Get Creative at Notion
Eat artful food and get artsy on Tuesdays at Dave Racicot's East End restaurant.
PHOTO BY LAURA PETRILLA
NOTION COMBINES FOOD & ART
Dave Racicot, chef/proprietor of notion, has teamed up with Paint Nite to provide an artsy Tuesday-night experience. A fan of molecular gastronomy, the chef’s creations typically resemble works of art, so the match is an appropriate one. For the occasions, Racicot offers items from his chef’s tasting lineup along with specials, including beet chips and his version of potato skins. The next Paint Nite has sold out, but there’s time to get in on the following event.
(128 S. Highland Ave., East Liberty; advance registration required; Tuesday nights, 7 p.m.; notionrestaurant.com)
HUNDRED WOOD TO SERVE MIX OF AMERICAN FARE
Denny Scott, a “punk rock do-it-yourself guy” with years of kitchen experience, will be adding another downtown dining option early next month. He co-owns his forthcoming restaurant, Hundred Wood, with his wife Melody, and he intends to source locally and make most everything from scratch. The menu will list sandwiches, salads, shareable plates and more. The bar program will encompass draft brews and wines plus cocktails using Maggie’s Farm Rum, Boyd & Blair vodka and Wigle Whiskey — though Scott is quick to point out that food is the focus, so don’t visit with the intent of getting an elaborate craft cocktail. Dish pricing will be student-friendly, to attract students from nearby Point Park University. Get a sneak peek of what’s to come: Staffers grill quick, casual food — chicken sandwiches, hot dogs, burgers — outside weekdays from 11 a.m.- 3 p.m.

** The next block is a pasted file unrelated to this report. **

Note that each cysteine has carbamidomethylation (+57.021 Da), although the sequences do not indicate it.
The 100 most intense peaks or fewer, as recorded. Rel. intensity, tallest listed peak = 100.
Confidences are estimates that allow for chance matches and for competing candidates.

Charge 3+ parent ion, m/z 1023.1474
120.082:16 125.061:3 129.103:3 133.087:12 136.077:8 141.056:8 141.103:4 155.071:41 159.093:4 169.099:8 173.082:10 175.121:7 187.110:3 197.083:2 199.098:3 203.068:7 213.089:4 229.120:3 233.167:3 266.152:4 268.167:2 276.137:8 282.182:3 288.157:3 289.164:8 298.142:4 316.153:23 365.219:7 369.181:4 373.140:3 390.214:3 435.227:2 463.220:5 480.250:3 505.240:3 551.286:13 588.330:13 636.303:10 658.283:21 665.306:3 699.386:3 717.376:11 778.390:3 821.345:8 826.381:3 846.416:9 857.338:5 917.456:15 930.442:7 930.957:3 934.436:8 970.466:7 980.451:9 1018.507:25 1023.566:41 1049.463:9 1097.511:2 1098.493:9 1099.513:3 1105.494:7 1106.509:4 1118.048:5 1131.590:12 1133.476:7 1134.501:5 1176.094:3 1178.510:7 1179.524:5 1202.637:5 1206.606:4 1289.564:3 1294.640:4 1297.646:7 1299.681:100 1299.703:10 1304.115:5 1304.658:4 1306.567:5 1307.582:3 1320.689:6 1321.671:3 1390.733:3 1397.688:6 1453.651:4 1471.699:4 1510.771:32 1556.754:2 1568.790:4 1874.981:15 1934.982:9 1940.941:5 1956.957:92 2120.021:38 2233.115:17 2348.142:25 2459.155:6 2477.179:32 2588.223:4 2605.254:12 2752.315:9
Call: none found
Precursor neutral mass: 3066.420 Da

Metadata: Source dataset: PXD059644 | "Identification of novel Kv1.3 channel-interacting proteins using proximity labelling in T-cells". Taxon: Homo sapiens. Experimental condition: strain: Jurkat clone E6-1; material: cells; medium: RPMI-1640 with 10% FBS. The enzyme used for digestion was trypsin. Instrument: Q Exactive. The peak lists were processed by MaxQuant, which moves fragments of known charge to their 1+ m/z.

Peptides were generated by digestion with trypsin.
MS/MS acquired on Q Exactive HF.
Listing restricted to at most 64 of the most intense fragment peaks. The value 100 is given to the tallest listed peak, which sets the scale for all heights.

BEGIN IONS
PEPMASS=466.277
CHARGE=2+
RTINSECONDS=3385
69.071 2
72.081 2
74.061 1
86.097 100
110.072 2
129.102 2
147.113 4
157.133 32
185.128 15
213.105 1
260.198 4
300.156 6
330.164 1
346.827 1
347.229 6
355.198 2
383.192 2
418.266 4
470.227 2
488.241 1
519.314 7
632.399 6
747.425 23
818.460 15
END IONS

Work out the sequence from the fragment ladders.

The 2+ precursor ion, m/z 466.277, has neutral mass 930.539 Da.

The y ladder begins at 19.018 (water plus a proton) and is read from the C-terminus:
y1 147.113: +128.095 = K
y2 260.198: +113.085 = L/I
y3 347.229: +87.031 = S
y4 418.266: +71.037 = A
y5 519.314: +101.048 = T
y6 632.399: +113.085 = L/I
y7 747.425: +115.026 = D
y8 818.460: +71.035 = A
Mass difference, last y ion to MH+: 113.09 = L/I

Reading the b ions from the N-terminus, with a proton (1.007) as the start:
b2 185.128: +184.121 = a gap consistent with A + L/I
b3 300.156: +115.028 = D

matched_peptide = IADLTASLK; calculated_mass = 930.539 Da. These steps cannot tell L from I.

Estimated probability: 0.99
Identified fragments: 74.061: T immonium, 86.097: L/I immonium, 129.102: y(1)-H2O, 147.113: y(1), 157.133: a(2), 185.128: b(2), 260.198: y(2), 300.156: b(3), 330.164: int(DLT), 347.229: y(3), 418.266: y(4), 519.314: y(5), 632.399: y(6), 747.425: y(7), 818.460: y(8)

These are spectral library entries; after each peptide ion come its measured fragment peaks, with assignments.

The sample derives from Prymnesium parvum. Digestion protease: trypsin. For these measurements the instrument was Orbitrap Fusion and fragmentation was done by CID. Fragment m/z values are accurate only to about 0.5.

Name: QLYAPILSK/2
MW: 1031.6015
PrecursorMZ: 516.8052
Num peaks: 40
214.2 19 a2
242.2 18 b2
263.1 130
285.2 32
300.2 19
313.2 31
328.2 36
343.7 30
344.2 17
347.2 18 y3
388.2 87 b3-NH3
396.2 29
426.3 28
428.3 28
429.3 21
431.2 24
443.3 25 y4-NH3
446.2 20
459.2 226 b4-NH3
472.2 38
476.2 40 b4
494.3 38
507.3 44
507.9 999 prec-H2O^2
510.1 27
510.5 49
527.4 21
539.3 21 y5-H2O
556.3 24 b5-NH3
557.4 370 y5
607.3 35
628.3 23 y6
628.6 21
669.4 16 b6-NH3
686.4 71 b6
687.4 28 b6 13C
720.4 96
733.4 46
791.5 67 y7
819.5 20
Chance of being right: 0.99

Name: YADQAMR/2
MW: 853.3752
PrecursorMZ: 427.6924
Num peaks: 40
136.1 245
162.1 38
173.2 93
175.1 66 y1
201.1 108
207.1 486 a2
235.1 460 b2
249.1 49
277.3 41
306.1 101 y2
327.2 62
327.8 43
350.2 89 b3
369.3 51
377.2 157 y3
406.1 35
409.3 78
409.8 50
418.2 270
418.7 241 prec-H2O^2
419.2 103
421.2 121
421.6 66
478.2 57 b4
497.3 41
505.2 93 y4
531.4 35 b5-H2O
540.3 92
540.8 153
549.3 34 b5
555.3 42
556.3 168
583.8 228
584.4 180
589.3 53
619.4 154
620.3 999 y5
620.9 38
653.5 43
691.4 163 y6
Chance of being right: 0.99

(100 Wood St., downtown; 412/471-5851)
STUMP’S PRECISION PAYS OFF
After graduating from college, Andrew Stump worked with local chef Dave Racicot at Nemacolin Woodlands Resort’s Lautrec restaurant. Some time passed before they again collaborated — this time at Racicot’s restaurant notion. Stump has struck out on his own to run Bonne Bouche, with help from his fiancée. The pop-up bakery, based at Marty’s Market, is known for macarons and pâte à choux.
Salt — I don’t think people use enough. When seasoned appropriately, [everything] tastes so much better.
Top kitchen equipment?
My scale — if I don’t have a scale, things go wrong. Everything is to the gram.
Best culinary mistake?
We make a caramel cream. To the eye, it almost looks burnt . . . If we’d wait another 30 seconds, it’d almost be unacceptable.
(2301 Smallman St., Strip District; twitter.com/bouche_bonne)